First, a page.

The story is already one that has been told countless times over the past two weeks, but the intensity, the impact, only increases with the volume. For Cold Cave frontman Wesley Eisold and Screaming Trees man Mark Lanegan, the devastating effects of the coronavirus spelled the end for any hopes of touring and, generally, earning money for the immediate future.
Like a huge percentage of the population, they had to figure things out. Look after their families, try to ensure that the bills can be paid — all the stuff that so many of us (this writer included) have been dealing with since our lives changed. But they also wanted to use their time constructively and create some art. And that’s how Plague Poems was born. Both artists contributed 23 poems to the collection, written in February and March of this year.
“I know we’re all living inside of this shut-in now, but I think if I can speak for Mark and myself, we were both aware that we were going to have tours canceled a little further in advance when things started getting a little messy,” says Eisold. “So we decided we wanted to, since we found ourselves with time, write a book. It wasn’t all done in February. It was started in February, and Mark just handed in his last two poems a couple of days ago.”
Eisold says that, for him, the poems weren’t necessarily written explicitly about the pandemic, but rather attuned to the current time and what’s going on in his life.
“Some of the poems are about instances I had in the first week of this pandemic — sort of mundane everyday occurrences of going to the grocery store or something like that, and the differences in climate in doing something so basic really,” he says. “The conversations people have with you now, the fear they wear all over their faces, stuff like this. The absurdity in everyday life is something I’ve always been fascinated with and written about anyway, and it’s just magnified right now because of the current climate.”
While the writer and musician says that some of the poems might be therapeutic for readers, he doesn’t really think of the writing process as a form of therapy— he doesn’t feel any catharsis once the writing is done and the words are out of him.
“However, a lot of the poems I did write are about a good friend of mine that’s just passed, Genesis P-Orridge,” he says. “I just woke up one night, the day after it happened, at 2 a.m. after going to bed at 11 a.m., and just wrote 15 poems through the night that just flowed out magically. This is someone I had just visited in February 15 of this year, and had emailed back and forth with them up to March 3, so that kind of happened suddenly to me even though it was expected that it would happen one day. It happened sooner than I had thought. I think when I’m able to plug into everything I learned from that person being a part of my life, I’m able to access a part of myself that words are just able to flow out of.”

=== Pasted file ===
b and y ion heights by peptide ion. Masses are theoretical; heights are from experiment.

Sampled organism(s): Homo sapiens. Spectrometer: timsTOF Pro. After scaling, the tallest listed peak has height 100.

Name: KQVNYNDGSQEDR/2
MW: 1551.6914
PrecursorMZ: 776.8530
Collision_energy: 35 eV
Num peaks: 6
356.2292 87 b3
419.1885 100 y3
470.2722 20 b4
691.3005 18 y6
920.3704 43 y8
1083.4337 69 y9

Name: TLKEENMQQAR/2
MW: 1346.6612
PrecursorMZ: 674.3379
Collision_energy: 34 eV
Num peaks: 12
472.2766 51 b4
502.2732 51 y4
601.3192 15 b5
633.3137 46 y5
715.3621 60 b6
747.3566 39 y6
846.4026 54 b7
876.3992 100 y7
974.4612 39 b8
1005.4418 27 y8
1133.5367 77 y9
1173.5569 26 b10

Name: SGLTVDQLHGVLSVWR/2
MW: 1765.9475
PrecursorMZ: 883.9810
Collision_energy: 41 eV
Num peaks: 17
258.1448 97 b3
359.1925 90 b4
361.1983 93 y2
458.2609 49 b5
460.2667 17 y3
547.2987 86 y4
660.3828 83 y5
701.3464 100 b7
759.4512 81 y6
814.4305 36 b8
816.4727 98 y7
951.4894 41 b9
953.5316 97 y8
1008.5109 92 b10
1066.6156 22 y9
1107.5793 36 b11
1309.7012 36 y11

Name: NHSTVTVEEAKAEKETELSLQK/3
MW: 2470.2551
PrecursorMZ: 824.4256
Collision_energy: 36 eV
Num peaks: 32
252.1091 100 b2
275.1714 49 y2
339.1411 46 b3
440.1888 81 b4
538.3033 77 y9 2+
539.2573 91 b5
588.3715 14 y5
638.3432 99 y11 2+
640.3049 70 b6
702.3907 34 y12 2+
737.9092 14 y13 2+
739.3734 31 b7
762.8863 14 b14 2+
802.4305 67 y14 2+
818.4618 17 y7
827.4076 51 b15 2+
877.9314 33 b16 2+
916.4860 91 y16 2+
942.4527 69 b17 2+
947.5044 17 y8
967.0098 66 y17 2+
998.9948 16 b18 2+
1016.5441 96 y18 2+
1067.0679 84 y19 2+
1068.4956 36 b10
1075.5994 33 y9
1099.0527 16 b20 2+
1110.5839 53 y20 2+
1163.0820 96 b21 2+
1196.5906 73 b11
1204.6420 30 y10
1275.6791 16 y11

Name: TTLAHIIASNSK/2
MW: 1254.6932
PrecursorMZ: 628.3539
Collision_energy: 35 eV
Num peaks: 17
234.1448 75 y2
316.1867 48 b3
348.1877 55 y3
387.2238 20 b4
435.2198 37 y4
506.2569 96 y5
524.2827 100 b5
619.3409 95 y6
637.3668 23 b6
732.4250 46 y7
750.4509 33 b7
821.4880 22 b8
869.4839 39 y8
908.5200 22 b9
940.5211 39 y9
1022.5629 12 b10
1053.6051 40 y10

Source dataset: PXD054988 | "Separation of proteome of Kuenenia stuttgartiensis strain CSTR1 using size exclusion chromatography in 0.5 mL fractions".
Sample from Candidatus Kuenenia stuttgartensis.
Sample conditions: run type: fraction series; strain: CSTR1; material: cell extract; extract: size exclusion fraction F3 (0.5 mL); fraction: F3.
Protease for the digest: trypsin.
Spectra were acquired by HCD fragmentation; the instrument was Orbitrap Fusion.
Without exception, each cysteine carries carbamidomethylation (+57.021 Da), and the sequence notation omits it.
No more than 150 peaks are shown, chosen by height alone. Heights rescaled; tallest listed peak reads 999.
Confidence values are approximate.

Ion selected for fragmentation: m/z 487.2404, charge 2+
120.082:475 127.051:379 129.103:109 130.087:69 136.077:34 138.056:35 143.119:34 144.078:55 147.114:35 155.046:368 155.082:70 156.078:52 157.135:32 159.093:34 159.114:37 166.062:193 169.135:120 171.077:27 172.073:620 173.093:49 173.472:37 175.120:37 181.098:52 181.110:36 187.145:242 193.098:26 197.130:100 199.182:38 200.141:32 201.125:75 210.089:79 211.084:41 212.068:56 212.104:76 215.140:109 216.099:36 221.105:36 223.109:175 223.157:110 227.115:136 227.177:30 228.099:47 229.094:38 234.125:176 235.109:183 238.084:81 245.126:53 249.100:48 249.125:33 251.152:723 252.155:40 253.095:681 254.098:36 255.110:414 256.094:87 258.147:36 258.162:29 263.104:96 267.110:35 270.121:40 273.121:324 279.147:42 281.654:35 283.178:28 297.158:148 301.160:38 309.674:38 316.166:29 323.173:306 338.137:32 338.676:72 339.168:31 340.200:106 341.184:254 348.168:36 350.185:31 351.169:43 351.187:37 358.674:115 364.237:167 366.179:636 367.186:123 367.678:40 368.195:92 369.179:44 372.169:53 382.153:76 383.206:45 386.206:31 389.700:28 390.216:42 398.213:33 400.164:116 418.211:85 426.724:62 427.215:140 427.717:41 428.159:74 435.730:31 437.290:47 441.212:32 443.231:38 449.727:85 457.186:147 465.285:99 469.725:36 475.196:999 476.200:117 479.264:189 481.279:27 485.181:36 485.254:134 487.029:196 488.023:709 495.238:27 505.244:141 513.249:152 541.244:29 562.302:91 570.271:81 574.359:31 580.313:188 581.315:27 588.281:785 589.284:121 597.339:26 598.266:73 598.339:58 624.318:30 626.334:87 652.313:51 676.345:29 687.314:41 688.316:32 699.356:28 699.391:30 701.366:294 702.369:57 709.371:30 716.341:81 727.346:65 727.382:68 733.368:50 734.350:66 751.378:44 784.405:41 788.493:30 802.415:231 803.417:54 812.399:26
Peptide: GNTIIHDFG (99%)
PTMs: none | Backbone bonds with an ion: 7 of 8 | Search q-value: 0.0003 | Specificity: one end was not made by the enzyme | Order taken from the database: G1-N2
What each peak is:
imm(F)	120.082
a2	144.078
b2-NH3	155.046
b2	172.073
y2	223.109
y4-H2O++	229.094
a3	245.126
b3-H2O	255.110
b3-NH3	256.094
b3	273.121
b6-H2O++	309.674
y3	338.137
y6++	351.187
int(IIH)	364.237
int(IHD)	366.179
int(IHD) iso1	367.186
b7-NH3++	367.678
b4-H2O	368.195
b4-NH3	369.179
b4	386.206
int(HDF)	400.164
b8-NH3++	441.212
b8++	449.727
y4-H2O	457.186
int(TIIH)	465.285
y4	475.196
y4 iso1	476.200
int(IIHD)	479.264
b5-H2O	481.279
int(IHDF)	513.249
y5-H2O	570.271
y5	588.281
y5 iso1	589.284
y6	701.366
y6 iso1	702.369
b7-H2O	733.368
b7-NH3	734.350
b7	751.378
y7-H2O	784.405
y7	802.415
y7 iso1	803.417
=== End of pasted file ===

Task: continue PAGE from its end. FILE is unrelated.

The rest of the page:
Eisold told us that he had 80 shows cancelled, multiple tours, in the immediate aftermath of the coronavirus becoming public knowledge, though he knows he’s not alone and he’s certainly not looking for sympathy.
“I think when you are a musician, you are living with a constant gamble that there is going to be a future in what you do,” he says. “It’s just a bit of a reality check for everyone when that stream is dammed. On the other side of my life, my wife Amy [Lee] owns a bookstore in Hollywood and that obviously closed also. There’s a logistical aspect to that, where all the things ordered for someone’s store don’t stop coming so you have to figure that all out. Stuff like that. Helping the employees navigate their way through everything.”
Eisold met Lanegan a couple of years ago — both were fans of the other’s music. They each sing on a song on the others’ unreleased, forthcoming album. Plague Poems, though, will be their first collaborative piece of work made public.
“Mark is such a great lyricist and writer that I probed him to see, ‘Do you have poems? Have you written poems?’” Eisold says. “His initial answer was ‘Not really’ and then he showed me a couple that were fantastic. I was like, ‘Great, let me see some more. Now we have this time, are you interested in this idea?’ and he said yes. It came together pretty quickly. Obviously writing lyrics and poems are two different things but they’re not so dissimilar that you can’t try your hand at one if you’re successful at another. Sometimes it works and sometimes it doesn’t. In his case, it worked.”
With the book done, it’s tough to plan anything else this year due to the uncertainty surrounding how long this crisis will stretch. Eisold is hanging tight for now.
“Some people are gambling a little harder than others in terms of planning their lives around tours that may not happen,” he says. “We want to play live, but we don’t want to go through these cancellations again so we’re probably gonna wait it out a little bit and see what happens. I fear that there will be a second problem for people as opposed to the one we’re living under now, that various forms of insecurities be it financial or sociological, even wanting to go outside — I don’t know how people are going to react. I don’t know if the doors open tomorrow, if people will want to go to a show or not. We’re taking it day by day.”
Plague Poems is out vie Heartworm Press on June 1. Order it at theheartworm.com.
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